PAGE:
At that time, I am talking about the fifties and the sixties and indeed up to the early nineties, Nigeria was the largest producer and exporter of palm produce in the world. Unfortunately, we abandoned these sectors because we found oil. I wish what we did at that time was to ensure that we held strong to our potential in the agricultural sector, if we had held strong to our potential in the agricultural sector, in the same vein held strong to the potential that we found because we found oil in Nigeria our story would have been different today.

Unfortunately, what happened was that, because we found oil, we let our guard down in the agricultural sector, and I will give you an example, this for me is a case of a country that unfortunately did not plan properly. Example is a country like Norway.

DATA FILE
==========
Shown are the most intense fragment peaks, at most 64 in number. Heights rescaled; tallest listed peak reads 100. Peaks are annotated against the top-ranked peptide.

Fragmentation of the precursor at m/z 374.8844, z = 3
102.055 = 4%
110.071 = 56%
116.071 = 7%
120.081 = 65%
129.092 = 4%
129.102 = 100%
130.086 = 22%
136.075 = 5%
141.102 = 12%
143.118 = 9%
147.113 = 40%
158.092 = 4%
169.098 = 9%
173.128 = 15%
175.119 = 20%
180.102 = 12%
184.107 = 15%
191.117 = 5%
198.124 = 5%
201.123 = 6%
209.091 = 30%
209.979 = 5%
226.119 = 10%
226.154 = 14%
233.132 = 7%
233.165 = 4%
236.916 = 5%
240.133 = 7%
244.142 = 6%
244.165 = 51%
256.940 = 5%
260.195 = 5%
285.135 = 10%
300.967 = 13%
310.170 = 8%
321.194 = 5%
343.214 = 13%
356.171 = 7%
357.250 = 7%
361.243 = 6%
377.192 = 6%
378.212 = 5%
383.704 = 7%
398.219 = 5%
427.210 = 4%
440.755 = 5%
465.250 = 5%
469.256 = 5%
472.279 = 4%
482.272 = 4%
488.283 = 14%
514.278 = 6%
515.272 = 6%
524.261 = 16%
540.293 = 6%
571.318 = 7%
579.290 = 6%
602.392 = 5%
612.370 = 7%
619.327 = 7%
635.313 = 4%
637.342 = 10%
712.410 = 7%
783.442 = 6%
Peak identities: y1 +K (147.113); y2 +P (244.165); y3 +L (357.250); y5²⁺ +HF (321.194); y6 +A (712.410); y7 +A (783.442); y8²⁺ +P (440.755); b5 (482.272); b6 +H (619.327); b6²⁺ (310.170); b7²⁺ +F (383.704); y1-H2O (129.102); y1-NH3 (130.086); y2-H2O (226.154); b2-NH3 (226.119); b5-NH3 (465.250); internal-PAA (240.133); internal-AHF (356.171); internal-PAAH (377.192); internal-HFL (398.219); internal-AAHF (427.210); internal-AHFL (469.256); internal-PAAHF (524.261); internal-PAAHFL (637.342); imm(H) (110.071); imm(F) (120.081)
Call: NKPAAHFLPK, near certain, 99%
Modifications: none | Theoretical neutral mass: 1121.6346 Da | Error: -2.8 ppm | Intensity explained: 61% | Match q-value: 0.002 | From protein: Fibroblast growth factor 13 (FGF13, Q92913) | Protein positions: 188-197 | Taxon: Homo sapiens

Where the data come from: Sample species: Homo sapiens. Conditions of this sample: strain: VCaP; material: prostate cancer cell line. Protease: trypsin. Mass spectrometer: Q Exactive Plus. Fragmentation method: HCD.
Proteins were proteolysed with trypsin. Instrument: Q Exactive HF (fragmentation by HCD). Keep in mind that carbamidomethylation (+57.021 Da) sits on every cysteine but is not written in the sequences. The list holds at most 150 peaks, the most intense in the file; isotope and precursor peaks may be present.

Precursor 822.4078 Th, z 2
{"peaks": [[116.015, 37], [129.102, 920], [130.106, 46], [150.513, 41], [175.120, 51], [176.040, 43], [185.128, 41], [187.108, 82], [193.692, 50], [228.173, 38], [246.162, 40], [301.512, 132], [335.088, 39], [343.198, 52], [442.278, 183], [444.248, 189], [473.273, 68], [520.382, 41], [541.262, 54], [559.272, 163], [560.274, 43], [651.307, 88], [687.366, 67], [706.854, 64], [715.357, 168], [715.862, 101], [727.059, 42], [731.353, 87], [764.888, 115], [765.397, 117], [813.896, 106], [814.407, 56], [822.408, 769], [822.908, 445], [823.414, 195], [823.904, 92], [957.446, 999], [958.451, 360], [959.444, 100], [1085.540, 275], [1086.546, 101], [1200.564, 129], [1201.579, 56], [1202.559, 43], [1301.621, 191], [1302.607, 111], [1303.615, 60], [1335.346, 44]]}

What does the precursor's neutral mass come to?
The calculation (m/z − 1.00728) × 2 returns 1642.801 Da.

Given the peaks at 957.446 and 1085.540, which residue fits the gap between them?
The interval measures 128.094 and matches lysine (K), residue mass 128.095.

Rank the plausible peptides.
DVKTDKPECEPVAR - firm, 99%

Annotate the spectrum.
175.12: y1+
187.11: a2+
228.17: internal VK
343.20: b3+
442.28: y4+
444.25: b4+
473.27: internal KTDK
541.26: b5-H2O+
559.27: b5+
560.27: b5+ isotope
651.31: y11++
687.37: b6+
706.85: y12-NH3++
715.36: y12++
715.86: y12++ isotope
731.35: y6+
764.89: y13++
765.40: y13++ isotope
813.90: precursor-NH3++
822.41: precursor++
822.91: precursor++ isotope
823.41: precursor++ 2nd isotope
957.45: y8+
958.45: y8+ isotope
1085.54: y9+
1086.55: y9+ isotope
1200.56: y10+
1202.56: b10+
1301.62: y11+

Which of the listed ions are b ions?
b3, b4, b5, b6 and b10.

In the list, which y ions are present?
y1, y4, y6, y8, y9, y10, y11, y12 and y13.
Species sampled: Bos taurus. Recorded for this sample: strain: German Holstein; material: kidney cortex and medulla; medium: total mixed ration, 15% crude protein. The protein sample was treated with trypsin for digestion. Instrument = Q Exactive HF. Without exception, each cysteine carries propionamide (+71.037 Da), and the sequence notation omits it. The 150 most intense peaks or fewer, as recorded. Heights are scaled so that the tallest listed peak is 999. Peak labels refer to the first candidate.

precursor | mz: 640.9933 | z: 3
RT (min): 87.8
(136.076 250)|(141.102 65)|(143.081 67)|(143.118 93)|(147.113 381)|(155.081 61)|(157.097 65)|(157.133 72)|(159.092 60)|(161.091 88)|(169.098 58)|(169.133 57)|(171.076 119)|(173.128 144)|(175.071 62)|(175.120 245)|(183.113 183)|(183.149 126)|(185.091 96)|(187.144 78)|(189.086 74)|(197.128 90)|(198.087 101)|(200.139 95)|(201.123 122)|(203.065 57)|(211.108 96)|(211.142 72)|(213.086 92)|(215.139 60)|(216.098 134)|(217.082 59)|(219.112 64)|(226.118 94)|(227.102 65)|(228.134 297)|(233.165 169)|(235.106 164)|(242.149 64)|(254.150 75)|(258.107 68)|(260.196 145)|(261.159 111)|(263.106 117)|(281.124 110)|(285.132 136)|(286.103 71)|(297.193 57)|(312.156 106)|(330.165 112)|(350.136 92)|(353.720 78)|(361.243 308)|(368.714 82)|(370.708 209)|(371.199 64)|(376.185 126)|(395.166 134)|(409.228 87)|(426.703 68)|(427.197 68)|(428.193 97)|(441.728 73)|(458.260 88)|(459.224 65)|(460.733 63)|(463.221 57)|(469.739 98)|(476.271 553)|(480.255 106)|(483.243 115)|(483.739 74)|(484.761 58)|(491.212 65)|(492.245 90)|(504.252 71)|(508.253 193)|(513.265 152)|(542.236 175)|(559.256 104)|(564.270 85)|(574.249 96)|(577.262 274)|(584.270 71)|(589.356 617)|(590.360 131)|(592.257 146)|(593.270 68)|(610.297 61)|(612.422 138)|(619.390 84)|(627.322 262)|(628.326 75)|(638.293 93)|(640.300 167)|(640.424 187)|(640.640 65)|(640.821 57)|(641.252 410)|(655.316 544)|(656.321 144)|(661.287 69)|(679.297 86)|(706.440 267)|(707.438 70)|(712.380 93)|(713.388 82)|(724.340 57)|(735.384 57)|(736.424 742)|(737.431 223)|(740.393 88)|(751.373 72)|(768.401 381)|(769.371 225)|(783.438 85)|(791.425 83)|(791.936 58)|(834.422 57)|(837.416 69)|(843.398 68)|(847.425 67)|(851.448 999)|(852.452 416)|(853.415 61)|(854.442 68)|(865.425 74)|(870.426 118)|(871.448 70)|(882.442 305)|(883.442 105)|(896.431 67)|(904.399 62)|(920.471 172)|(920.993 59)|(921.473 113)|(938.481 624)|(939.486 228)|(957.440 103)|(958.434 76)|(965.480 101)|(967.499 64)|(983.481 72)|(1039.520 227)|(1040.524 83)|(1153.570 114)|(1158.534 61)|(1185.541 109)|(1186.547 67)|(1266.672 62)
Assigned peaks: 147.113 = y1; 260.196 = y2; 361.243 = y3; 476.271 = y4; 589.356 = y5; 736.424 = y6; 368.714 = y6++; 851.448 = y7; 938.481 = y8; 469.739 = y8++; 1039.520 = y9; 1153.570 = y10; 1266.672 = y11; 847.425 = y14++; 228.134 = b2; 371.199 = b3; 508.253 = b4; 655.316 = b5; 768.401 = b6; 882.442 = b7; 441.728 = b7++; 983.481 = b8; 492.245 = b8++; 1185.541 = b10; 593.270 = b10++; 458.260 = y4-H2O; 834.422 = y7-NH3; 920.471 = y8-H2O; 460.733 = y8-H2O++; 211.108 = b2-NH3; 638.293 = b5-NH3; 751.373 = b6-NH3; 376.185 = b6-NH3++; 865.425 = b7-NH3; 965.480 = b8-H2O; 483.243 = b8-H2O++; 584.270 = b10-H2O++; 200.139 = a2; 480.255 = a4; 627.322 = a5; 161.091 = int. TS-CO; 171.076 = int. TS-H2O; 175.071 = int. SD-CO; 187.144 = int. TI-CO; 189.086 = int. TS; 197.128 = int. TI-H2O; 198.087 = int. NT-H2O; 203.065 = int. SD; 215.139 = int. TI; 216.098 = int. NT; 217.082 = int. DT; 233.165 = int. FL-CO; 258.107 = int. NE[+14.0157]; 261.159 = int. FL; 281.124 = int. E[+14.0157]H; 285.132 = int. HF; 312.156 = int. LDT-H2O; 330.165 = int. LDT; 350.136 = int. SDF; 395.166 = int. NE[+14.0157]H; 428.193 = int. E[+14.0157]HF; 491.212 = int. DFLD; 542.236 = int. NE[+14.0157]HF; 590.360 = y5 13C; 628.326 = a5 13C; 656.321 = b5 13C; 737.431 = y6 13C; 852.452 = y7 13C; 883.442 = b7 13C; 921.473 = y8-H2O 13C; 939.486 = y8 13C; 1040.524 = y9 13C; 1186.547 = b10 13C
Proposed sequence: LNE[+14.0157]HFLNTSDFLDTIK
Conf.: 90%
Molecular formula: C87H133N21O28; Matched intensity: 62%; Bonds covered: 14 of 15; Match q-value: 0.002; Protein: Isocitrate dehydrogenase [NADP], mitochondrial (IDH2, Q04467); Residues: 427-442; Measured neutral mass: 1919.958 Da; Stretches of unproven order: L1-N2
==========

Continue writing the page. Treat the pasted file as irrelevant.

Norway is a country with a population of less than five million people. Norway produces agricultural produce particularly fish. It produces and exports fish today, Norway produces also crude oil, to the extent that today Norway is a country that has one of the highest investments in the sovereign wealth funds. Norway indeed has $873bn in its sovereign wealth funds. Notwithstanding having $873bn in its sovereign wealth funds Norway also takes very seriously the output from fish production, to the extent that the country survives on an annual basis, from revenue that it generates from the export of fish (aqunculture).

What does the country do with revenue from crude? It invests it, and at every point the country is about to use the funds from crude oil, it only uses it for infrastructure purposes, that is a country that has planned for its people.